TIJUANA, Mexico - After 15 years of installing marble in homes in Escondido, California, Porfirio Perez was caught without a driver's license during a February traffic stop and deported.
Now the 42-year-old just tries to survive in this sprawling industrial border city, 1,500 miles (2,400 kilometers) from his birthplace of Puebla in central Mexico.
He is among hundreds of deportees who are stuck in Tijuana, which sits across from San Diego, California. Some don't have the money for a bus trip home. Some are waiting to cross the border again. And some have mental problems or addictions.
Like many of the other 350 people living in and around a section of the Rio Tijuana canal that separates the two cities, Perez doesn't have the Mexican documents he would need to get a job, or the permanent addresses to get the documents.
"I'm looking for work here but I can't get any because I don't have papers or a voter ID," Perez said. "It's a real awful change, you know. There, when I was hungry I'd go to a restaurant. Here, you eat if you can get it. You walk back and forth, looking out for the police."
During the day the deportees look for work, wash cars at intersections or flee Mexican policewho consider them a nuisance. At night they take refuge in drainage tunnels feeding the canal, beneath bridges or in shacks made of wood, cloth and plastic a few feet from the rusty barrier that separates the country of their birth from the country where they worked years for a better life.
The Padre Chava soup kitchen in Tijuana has offered 900 free breakfasts a day for the last 12 years, along with haircuts and medical services. About 80 percent of the people it serves have been repatriated from the United States.
"Society has to turn to the reality that deportees and migrants are a part of our city," said the Rev. Ernesto Hernandez Ruiz, kitchen director. "We can't consider them a plague ... they're human beings in a difficult situation who need a hand."
An average of 254 migrants were deported to Tijuana every day from the United States in the first half of this year, according to Mexico's National Migration Institute. That's down from 2010, when an average of 366 people were deported every day over the same period.
During the 2 1/2 years of President Barack Obama's administration, the U.S. has deported a million people, almost all them Mexican, according to U.S. Immigration and Customs Enforcement.
Most repatriated Mexicans find a way to return to their homes. But others like Perez wind up staying, disoriented, without money or contacts. Many left Mexico as children or adolescents and don't have social security numbers or a voter registration card, the document Mexicans use as their general identification, much like driver's licenses in the U.S.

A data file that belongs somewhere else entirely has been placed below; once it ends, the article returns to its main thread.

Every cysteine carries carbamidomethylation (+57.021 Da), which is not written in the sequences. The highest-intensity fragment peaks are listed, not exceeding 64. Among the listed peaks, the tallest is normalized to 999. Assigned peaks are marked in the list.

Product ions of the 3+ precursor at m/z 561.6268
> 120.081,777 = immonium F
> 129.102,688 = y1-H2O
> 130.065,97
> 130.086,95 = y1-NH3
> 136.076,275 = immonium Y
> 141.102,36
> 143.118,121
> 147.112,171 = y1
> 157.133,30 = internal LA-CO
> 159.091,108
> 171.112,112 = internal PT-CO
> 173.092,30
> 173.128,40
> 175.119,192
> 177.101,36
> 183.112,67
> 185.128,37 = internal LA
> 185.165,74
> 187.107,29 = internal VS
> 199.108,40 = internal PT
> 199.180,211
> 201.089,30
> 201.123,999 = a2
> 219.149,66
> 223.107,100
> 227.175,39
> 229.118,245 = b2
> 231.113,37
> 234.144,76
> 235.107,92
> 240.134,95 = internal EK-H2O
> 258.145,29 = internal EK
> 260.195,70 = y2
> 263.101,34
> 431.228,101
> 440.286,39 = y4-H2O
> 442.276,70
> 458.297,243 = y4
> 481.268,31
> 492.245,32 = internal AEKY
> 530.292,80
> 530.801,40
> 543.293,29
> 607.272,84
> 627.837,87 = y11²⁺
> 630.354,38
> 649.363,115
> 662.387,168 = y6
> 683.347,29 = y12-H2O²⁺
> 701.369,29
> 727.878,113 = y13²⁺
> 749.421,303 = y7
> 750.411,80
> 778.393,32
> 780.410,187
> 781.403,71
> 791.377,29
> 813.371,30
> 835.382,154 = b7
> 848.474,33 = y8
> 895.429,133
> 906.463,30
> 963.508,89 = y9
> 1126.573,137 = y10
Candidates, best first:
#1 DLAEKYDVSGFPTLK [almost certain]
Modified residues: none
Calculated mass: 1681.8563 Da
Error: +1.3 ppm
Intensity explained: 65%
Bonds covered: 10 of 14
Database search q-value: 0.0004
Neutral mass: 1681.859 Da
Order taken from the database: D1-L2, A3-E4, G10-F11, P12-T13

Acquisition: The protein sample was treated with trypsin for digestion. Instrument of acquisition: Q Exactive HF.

Getting copies of their birth certificates can be complicated and expensive.
Some are drug addicts who rob their fellow camp members.
Arturo Macias, 41, says he has lived in the river bed with about 50 people the last 2 1/2 years. The camp has the stench of decaying food that no one seems to notice and is littered with used syringes.
"Here on the border we hustle every day to see who can give us something to eat and (money) for drugs. Why am I going to lie?" said Macias, who is addicted to heroin. "I'm tired of this life, but the main thing is to get up in the morning with the gang and see how you are going to get something to buy food or drugs."
An accord signed by U.S. and Mexican authorities covering deportations from the San Diego area in 2008 guarantees a "safe, dignified and orderly" arrangement for deportees that safeguards human rights. It pledges not to separate families, to ensure deportations occur between 8 a.m. and 6 p.m. for children, women and the elderly. Convicted criminals from three border-area California prisons should be sent back only on weekdays, when government offices are open and authorities can be notified.
But Vicki Gaubeca, director of the American Civil Liberties Union's Regional Center for Border Rights, said the agreement is often violated and it provides no protection to keep a deportee from being left alone in an unfamiliar region without papers, money, friends or relatives.
"We are aware, for example, of repatriations of women at midnight (along the border) ... There is also a committee that is supposed to meet to oversee these agreements, but to date we do not know a single member," she said.
ICE in San Diego follows that agreement, said Robert Culley, director of deportations and removals in San Diego.
But other offices in Los Angeles, Seattle or San Francisco could be deporting outside those hours, Culley said. Each region has its own arrangement.
Mexico's National Institute of Migration has run a program for three years whose objective is to pay the full costs for repatriated migrants to return to their hometowns and work with their home state to find them employment.
But that program is not adequately funded and requires a birth certificate or ID card to participate, said the labor department representative in Baja California, Monica Garcia. Most deportees arrive with only a deportation notice.
Just 397 migrants participated in the program in the first half of 2011.
Agustin Banos lives with his wife in a shack by the canal, far closer to the Los Angeles textile factory where he worked as a tailor for two years than to his hometown of Acapulco, the Pacific resort whose poor neighborhoods are often bloodied by drug violence.
The couple takes turns looking out for police in the afternoons and night. In the mornings he heads to a local market to clean vegetables and wash cars, but it's not enough to afford the seven pesos (59 U.S. cents) to use a pay toilet down the street.
"We're going to try to cross again, maybe tomorrow or the day after," he said. "We're going alone, that's our only choice. Sometimes one wants to finish what he's started."